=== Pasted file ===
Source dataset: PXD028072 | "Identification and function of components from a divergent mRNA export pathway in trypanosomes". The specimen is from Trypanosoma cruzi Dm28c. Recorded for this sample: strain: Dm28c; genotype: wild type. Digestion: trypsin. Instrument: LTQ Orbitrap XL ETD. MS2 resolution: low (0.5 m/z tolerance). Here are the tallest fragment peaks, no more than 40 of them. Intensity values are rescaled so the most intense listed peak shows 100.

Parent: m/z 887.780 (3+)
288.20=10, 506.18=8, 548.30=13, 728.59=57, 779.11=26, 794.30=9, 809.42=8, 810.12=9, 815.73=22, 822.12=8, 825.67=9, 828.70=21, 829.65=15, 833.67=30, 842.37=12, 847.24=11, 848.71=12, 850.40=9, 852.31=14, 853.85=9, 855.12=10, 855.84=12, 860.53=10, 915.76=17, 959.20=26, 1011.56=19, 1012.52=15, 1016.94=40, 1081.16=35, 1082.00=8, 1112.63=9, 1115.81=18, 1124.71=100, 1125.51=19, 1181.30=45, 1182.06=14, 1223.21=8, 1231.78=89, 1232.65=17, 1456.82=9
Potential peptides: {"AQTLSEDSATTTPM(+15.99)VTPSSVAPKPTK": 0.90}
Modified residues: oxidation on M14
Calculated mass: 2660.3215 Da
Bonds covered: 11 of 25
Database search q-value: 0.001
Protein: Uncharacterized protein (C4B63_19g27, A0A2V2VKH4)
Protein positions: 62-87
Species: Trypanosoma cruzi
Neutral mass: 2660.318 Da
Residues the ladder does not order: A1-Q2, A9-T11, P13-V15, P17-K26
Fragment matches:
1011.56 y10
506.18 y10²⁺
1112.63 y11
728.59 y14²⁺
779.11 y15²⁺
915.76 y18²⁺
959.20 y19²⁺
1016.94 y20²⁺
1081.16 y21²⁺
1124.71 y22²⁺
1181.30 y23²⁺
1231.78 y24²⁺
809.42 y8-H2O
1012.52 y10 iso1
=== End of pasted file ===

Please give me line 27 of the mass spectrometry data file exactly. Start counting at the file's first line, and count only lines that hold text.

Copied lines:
809.42 y8-H2O